I have made two trips to Zion, the first as part of a trip to Zion and Bryce Canyon in late April. I visited the Zion Canyon on my way to Bryce and then the Kolob Canyon area on the way back. Total mileage starting and ending in St George of around 320 miles. Not a bad drive, especially spread over seven days. This loop over state routes 9, 89, 20 and I-15 allowed for a stop by Red Canyon, near the entrance to Bryce and Snow Canyon in St George, in addition to my primary destinations. For more about Bryce Canyon, please check out my Bryce Canyon field report
I stayed at Zion Lodge in the canyon itself. It’s a dramatic location with towering mountains on all sides, but it doesn’t buy much from a photographic light perspective - the valley itself has very few good sunrise and sunset locations. Assuming I make another visit, I will likely look at the less expensive accommodation in Hurricane just outside the park entrance.
Virgin river near Zion lodge, late afternoon
From the spring through the fall, cars are not allowed on the scenic road in the park and you need to use the shuttle bus. The service appeared to run every 5 to 10 minutes, so using the bus was not any great hardship. Aside from the trail to the Narrows, the it was fairly easy to shoot without too many people wandering into the field of view.
My second trip was in early October as part of a trip to Zion and the North rim of the Grand Canyon. It's about 120 miles from Zion to the North rim, an easy drive on the fairly empty roads at that time of year. The route takes you out on the Mt Carmel highway, past the vermillion cliffs and trough the Kaibab national forest - quite a scenic drive. I stayed in Springdale at Flanigan's Inn. There is a shuttle bus that takes visitors from Springdale to the park visitor center, where you can pick up the park shuttle bus. One unexpected benefit I found at Flanigan's is that they have built an observation platform in the Hillside behind the Inn. This is accessible to guests and provides a excellent view of the northwest face of the Watchman and superb views into Zion valley itself. The shot below from taken from the platform.
Zion Valley at Sunrise
This was a little early for fall and the main Zion canyon still had many late summer flowers in bloom. There were a few cottonwoods starting to change color especially in Kolob canyon in the north of the park. I have read that early early November is the best time for foliage in the park and this would be consistent with my experience on this trip.
Within Zion valley, there are a wide range of hikes, many of which provide spectacular views back into the valley. Some of these, such as Angels Landing are very steep with long drop offs - best not attempted by those with a fear of heights! The Emerald Pools trail to the lower and upper pools provides some great views and nice shooting at the pools themselves with the mist of water seeping from the rocks. Opposite Zion lodge there is bridge over the Virgin river and some nice views up and down the river.
Lower Emerald Pools, early afternoon
The Court of the Patriarchs provides easy access to the river and works well for a mid-morning shoot when the sun is lighting up the court. The Pa’rus trail works well in the late afternoon or early evening for shots with the river and/or tree in the foreground and mountains such as the Watchman in the background. Driving out about of the canyon 30 minutes on route 9 to the Checkerboard Mesa will get you on the Zion Plateau and some great eroded sandstone landscapes.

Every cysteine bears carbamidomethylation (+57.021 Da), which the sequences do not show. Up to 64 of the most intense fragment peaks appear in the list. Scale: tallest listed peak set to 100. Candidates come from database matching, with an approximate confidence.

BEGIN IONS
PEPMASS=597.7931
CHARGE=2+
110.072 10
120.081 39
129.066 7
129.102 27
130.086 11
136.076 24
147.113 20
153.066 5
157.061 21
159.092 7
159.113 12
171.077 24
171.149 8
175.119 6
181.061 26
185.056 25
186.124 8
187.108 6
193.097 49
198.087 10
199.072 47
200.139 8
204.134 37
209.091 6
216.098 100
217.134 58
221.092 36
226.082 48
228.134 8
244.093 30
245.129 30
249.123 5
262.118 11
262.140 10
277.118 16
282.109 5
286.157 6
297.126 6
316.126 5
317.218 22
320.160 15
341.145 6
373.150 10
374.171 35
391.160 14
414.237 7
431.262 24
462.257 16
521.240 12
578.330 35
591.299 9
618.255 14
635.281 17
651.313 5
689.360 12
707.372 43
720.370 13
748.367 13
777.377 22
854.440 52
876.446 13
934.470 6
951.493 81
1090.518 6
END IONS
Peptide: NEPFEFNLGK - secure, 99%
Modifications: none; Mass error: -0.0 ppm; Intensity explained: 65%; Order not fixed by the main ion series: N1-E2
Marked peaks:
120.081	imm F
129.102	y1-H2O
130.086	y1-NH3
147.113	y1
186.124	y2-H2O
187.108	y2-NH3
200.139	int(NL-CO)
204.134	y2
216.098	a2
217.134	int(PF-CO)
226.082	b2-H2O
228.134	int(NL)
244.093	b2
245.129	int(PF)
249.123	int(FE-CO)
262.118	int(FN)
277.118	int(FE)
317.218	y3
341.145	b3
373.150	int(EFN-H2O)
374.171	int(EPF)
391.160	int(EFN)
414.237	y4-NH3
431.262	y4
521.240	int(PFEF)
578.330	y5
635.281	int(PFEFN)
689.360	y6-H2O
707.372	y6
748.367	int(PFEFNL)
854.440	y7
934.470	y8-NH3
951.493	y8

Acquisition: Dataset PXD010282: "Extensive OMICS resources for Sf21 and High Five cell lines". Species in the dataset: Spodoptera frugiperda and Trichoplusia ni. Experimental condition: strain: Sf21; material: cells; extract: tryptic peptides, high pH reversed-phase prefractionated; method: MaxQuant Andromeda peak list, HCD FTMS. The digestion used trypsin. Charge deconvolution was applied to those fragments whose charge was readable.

The Zion canyon is aligned roughly north to south, so there isn’t much in the way of sunrise or sunset opportunities. Best light was early morning or late afternoon when the sun is high enough to light one side of the canyon or the other. I struck out with a cloudy morning when I was there, but the Towers of the Virgin behind the museum are reputed to be a good sunrise locations. I had my best shooting experience near the Checkerboard Mesa. I didn’t find any direct views of the horizon, but the golden hour light on the yellows and pinks of the sandstone was excellent. There are a good number of cutouts at the side of the road where you can park and explore.
On the Zion plateau, after sunrise
The Kolob Canyon section of Zion has a very scenic drive with some great mountain views. The light was fairly flat in the middle of the day when I was there, but judging from the orientation of the landscape, it might work as a good sunset location. On my second visit I did hike the Taylor creek trail. This is a relatively easy five mile round trip with an elevation gain of around 450 feet. The trail follows the path of the creek, which you need to cross multiple time. There wasn't much water in the creek when I visited, so crossing the creek without getting your feet wet was fairly easy. I did see some cottons that had changed color here. I hiked in the middle of the day and there was some great reflected light gave the sandstone cliff faces a rosy glow. The hike goes past to abandoned log cabins, but the main attraction is a huge double sandstone alcove at the end of the hike.
Alcove on the Taylor Creek hike
The final bus stop on the scenic drive in Zion canyon is the Temple of Siniwava. There is a an easy paved walkway that follows the course of the virgin river up the canyon. There are plenty of good shooting locations along the way and access to the river in a number of places. The walk is about 2 miles round trip. If you are feeling more adventurous you can continue the hike up the Narrows. The paved trail ends and you hike in the Virgin river itself. The water was ankle to knee deep when I was there. I didn't do the full hike, but going around the first three or four bends in the river gave some excellent shooting opportunities.
Hiking the Narrows